As startups grow, they may choose to raise further funding rounds. Typically a startup that is growing will be increasing their share price each time they raise money, so shares that are bought in earlier funding rounds will be worth more than what the investor originally paid for them.
You can learn more about what to expect as a startup shareholder in our guide ‘What To Expect As A Startup (Seedrs) Investor’.
Why Do Investors Invest In Startups?
Generating Outsized Returns
As with most investments, it’s likely that individuals choose to invest in order to make a return on their investments. Investing in startups allows you to invest very early, before companies are considered to be ‘successful’, and the valuation of the startup typically represents this.
As startups grow, their valuation can increase, in which case shares bought by early investors will be worth more money. Investing at low valuations allows for much greater room for growth in value, and enables some startup investors to make large returns.
For example, when Seedrs investors invested in Revolut in August 2017, which was, and still is, a private company, investors paid £8.57 per share and the business was valued at £275m. By April 2018 those same shares were worth £31.65 per share. That’s a 3.7x increase in 8 months. By February 2020 the shares were worth £93.93, and by August 2021 they were worth £439.00. That’s a 51x increase in 4 years.
If you compare that to an investor investing in Apple today, which is publicly listed on the NASDAQ, valued at over $2.5tn, it will likely take much longer than 8 months for that investment to 3.7x to nearly $10tn.
However, a key difference between these investments is the risk associated with them. Revolut is a high growth startup with limited information available to the public, and crowdfunding investors. At the time Seedrs investors were offered the chance to invest, Revolut claimed to have 750k active users, growing at an average of 1700 users per day. Compared to Apple today, which has more than 2 billion active devices, and made over $80bn in revenue in 2022, the two are very different investment opportunities.
You can learn more about how startup investors can make money in our article ‘How Do Startup Investors Make Money’.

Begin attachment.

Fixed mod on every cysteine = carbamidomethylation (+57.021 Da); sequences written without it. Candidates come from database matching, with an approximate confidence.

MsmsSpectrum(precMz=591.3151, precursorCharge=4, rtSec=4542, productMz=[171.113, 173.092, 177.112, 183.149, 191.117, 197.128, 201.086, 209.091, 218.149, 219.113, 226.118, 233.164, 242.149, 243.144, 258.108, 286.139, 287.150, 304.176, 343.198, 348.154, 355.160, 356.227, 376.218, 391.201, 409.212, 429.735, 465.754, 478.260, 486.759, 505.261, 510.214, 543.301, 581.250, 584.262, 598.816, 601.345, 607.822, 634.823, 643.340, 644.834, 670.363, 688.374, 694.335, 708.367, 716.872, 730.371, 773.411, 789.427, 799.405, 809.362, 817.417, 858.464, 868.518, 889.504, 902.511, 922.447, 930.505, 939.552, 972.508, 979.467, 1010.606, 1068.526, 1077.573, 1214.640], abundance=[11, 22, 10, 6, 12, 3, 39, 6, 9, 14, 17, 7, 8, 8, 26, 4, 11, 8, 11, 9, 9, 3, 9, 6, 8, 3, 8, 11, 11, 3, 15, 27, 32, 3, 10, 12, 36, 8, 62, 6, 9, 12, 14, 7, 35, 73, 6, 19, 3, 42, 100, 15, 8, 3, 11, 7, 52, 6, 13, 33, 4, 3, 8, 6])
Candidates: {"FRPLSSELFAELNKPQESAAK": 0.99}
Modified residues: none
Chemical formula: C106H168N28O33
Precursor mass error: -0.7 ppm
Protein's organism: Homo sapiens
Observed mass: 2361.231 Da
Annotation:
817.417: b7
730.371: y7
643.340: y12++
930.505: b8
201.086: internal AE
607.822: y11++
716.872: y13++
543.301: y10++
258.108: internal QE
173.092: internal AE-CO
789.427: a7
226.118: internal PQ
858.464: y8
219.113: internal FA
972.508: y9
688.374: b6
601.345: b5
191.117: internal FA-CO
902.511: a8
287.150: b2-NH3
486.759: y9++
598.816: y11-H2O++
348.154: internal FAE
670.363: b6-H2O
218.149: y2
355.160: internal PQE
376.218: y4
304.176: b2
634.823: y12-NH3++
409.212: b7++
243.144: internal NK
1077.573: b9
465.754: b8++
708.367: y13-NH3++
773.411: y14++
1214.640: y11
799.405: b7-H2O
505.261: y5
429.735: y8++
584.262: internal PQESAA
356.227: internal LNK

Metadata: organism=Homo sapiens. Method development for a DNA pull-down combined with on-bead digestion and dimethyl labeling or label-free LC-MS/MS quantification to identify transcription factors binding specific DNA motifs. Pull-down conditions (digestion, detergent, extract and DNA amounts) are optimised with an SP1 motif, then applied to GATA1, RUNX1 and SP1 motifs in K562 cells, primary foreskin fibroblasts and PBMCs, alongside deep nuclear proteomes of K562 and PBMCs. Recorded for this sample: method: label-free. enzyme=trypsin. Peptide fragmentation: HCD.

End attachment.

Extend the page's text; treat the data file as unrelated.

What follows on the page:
Benefitting from Tax Relief
In certain countries tax relief is available when investing into startups. These schemes are typically backed by governments to encourage investment into small entrepreneurial businesses.
In the UK, the main tax relief schemes for startup investment are the Enterprise Investment Scheme (EIS) and the Seed Enterprise Investment Scheme (SEIS). You can learn more about tax relief and startup investing in our guide ‘Tax And The Benefits Of Investing In Startups’.
Interest and Passion
Many investors who invest in business’ community funding rounds through platforms like Seedrs do so out of interest and passion in a particular sector or for a particular business.
Businesses with highly engaged communities and passionate customers can turn those individuals into investors through a platform like Seedrs. Whilst returns are important for the vast majority of investors on Seedrs, many are interested in investing in businesses as they believe strongly in the idea and the founders.
How Do Investors Choose Startups To Invest In?
The motivations of investors differ widely. Some want to support businesses they believe in, others are backing sectors that they see great promise in. The thread that ties the majority together is the desire to generate a return on their investments.
When it comes to selecting businesses, investors will often have particular sectors, businesses, and risk profiles that they are comfortable with and are of interest. Once a business has piqued the interest of an investor, the investor should then complete due diligence on the business before making their investment decision.